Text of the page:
Sights and Sounds: Seville (Part One)

Credit: www.airpano.ru

In what I hope will be the first of many wanderings this year, I’ll be heading to sunny Seville in a week’s time! One of my best friends currently lives in Seville, so I decided to go and see him. And I’ll be documenting my trip on my Instagram page as well as right here on Lone Wandering Author!

Seville is the capital of Spain’s Andalucia region, and is one of the most vibrant cities in Spain. Seville boasts a rich history that is reflected in its Moorish palaces and architecture, beautiful churches and cathedrals, and regional creations like the Flamenco dance. I’m hoping that this blog will inspire you to travel, so I’ve thrown in some hints and tips I’ve picked up along the way!

First, I booked my hotel. I always use booking.com whenever I’m travelling because comparing hotels is easy, they usually have some fantastic deals on offer, and they boast a huge range of hotels and apartments to suit anyone’s needs! I’ve decided on the Hotel Boutique Dona Lola, a charming two star hotel with great amenities situated in Seville’s Old Town, within easy walking distance of the cities main attractions. For five nights, I paid just £200!

My flights, both via easyJet between Gatwick and Seville, cost just under £150 for a return. I used Skyscanner to find the cheapest flights, then booked directly via easyJet’s website. The flight times are pretty convenient, although I won’t relish getting up at 5 am on the day I go!

Something people often overlook when travelling, especially young people, is travel insurance. But it’s a good idea to get some in case of unforeseen problems. It’s also relatively cheap. I researched the UK’s best providers and found that LV offered the most comprehensive cover. I got an excellent cover package for just under £30! I also applied for an EHIC card, which was free via gov.co.uk. Better to be safe than sorry.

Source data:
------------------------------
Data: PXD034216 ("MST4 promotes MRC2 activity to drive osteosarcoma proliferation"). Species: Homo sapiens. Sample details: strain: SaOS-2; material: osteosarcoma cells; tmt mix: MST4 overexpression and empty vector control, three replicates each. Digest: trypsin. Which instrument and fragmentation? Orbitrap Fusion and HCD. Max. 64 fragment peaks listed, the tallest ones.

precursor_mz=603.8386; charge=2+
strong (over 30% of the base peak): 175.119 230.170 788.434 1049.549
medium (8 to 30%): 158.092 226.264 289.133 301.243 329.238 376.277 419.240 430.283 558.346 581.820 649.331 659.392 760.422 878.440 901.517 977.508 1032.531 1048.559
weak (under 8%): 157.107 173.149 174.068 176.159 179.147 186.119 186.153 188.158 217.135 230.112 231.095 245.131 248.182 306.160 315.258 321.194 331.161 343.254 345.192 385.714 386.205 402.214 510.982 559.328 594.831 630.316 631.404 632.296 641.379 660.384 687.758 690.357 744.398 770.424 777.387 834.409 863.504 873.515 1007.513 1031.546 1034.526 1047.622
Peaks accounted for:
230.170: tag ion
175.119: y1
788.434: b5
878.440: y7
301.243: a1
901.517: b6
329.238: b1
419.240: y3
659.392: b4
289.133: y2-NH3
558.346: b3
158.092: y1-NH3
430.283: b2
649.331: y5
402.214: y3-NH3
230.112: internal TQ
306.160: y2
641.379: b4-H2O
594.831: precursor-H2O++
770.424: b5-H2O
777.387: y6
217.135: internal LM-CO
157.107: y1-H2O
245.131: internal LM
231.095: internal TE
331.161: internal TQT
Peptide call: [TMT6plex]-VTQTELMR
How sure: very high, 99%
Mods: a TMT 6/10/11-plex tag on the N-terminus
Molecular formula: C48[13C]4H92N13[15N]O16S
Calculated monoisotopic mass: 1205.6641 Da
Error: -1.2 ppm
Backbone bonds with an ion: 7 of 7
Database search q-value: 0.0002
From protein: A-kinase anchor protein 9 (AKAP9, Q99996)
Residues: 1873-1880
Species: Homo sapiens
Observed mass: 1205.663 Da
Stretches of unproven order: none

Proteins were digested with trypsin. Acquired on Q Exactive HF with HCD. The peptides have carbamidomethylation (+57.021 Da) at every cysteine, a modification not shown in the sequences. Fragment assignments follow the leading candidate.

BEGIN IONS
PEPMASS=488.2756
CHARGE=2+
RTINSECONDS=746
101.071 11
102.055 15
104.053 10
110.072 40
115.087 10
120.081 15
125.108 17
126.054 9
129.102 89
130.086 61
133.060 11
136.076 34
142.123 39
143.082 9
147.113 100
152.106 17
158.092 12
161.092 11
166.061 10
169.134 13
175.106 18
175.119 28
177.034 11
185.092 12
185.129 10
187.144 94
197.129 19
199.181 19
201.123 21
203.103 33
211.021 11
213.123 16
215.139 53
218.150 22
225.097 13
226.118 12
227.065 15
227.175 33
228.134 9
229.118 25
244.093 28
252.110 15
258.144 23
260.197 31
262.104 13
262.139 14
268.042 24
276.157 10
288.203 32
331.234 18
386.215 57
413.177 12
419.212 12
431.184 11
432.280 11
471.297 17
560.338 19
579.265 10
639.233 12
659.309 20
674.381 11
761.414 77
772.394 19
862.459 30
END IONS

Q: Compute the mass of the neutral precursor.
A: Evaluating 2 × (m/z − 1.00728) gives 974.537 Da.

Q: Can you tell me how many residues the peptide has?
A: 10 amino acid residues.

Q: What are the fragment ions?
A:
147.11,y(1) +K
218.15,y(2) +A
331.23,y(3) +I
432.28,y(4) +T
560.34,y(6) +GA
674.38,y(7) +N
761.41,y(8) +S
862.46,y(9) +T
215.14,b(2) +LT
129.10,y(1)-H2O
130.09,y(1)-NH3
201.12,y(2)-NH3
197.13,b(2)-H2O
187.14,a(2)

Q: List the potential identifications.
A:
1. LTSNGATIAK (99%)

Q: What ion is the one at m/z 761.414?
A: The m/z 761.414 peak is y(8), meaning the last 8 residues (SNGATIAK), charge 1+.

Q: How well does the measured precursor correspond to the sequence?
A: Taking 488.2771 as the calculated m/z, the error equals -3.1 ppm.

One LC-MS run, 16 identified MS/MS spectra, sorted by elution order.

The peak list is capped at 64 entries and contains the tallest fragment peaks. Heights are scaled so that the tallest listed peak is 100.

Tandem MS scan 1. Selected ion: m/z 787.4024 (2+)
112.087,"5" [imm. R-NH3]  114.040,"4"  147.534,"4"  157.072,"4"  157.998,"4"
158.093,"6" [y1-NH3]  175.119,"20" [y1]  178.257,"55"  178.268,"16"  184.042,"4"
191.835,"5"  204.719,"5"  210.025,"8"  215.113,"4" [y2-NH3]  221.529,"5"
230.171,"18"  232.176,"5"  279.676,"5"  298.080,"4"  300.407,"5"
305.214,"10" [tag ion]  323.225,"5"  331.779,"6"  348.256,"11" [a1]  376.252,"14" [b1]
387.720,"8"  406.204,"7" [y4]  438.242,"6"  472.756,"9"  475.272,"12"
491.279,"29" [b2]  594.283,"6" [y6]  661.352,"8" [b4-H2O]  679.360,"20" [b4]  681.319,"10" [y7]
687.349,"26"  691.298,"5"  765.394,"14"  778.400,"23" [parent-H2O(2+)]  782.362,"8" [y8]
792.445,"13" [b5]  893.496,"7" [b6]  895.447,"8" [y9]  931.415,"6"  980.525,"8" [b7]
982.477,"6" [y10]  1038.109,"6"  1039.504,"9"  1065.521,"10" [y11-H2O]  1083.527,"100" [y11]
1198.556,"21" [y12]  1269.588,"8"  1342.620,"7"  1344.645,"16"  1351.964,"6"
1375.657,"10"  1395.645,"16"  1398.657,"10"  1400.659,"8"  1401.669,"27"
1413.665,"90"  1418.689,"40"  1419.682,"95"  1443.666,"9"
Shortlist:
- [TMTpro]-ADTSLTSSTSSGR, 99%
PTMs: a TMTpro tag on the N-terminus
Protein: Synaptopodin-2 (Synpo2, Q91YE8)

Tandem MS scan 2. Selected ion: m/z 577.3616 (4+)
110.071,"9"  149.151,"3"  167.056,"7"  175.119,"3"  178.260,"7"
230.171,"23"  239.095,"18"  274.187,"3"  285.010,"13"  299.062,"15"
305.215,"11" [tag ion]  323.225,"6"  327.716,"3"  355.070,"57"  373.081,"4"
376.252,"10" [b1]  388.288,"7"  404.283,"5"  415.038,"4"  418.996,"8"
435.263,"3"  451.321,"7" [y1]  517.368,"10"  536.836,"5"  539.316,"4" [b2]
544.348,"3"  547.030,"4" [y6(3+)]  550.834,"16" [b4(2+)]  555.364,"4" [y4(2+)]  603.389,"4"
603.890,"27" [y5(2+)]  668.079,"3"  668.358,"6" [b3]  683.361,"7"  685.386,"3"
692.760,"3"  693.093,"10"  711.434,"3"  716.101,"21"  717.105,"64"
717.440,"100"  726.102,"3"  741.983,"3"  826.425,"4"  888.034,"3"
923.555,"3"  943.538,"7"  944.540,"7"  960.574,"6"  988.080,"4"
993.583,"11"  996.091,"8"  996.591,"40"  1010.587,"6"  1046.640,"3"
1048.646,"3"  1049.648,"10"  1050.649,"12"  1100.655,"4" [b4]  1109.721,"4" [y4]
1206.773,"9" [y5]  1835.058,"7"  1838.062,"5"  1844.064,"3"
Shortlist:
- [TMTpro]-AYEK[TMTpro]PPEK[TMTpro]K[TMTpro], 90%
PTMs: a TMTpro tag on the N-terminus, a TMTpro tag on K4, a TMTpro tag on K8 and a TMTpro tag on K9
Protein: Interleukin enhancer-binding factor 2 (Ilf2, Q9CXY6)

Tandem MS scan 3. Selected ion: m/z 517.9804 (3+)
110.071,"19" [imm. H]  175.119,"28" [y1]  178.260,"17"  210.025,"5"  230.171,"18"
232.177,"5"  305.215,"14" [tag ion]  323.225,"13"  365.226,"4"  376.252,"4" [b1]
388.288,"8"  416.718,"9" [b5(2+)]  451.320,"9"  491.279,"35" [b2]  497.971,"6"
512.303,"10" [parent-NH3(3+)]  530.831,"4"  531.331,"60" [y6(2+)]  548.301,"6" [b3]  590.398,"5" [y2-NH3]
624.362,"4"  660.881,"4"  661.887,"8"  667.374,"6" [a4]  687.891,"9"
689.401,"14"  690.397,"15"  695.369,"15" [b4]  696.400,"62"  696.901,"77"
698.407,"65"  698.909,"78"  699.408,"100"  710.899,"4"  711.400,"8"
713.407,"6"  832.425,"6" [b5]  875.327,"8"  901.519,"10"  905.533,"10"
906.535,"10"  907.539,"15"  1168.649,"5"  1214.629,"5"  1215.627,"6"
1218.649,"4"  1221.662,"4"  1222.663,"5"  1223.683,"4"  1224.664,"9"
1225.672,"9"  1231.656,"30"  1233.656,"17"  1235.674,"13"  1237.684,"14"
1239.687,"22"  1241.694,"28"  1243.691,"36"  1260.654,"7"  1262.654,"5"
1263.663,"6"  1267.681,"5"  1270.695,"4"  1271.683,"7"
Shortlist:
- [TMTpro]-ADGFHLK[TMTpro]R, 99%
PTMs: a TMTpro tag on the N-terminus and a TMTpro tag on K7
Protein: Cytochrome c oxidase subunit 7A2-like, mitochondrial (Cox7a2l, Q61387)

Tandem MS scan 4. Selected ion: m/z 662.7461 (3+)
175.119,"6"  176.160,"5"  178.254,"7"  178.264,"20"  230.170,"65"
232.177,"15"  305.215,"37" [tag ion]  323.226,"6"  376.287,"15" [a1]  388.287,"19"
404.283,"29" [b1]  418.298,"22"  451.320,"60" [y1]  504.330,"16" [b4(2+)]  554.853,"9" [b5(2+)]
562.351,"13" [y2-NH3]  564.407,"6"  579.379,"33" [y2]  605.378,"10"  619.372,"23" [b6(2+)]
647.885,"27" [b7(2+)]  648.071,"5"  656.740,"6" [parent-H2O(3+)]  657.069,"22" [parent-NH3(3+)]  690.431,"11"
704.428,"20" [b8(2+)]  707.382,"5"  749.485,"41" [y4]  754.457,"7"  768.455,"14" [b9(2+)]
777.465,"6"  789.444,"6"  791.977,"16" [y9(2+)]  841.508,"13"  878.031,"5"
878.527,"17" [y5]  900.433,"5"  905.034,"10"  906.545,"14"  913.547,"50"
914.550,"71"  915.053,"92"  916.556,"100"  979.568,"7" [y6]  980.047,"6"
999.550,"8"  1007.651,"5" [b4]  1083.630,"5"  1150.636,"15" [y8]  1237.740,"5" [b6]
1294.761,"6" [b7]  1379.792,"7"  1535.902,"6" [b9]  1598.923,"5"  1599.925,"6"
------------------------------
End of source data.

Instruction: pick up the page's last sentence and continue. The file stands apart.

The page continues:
Finding your way around a foreign city can be daunting, but nowadays you can use tools like Google maps to help you. Use the directions feature and pick the public transport option, then input your starting point and destination. Thankfully, getting from Seville airport to my hotel only takes an hour by bus, with a bit of walking. Unless you have a lot of luggage, it’s always worth choosing public transport over a taxi. It’s usually cheaper, and allows you to see your destination as the locals do.

In preparation for my trip, I bought a travel guide for Seville and the wider Andalucia region, picking one of DK’s Eyewitness travel guides. If possible, choose one that includes a foldable map that you can remove. A good travel guide shouldn’t cost more than £15.

I also invested in a Lonely Planet Spanish phrasebook. I dabbled a bit in Spanish at school, but don’t know enough to get by, so a phrasebook is essential! Get a small one that you can fit in your pocket or handbag. A decent phrasebook with in-depth travel/transport and social sections should cost about £5. It’s well worth it.

As for what I’m going to do when I get to Seville, I’m eager just to experience a new city and culture. But there are some definite must-see places on my list. Here’s my top three:

  1. Seville Cathedral and La Giralda Tower
  2. The Real Alcazar palace and gardens
  3. Santa Cruz district markets and streets

Well, I’ll post the full blog when I get back. But for now, follow my journey on Instagram! (@eddhodsdon)

Adiós!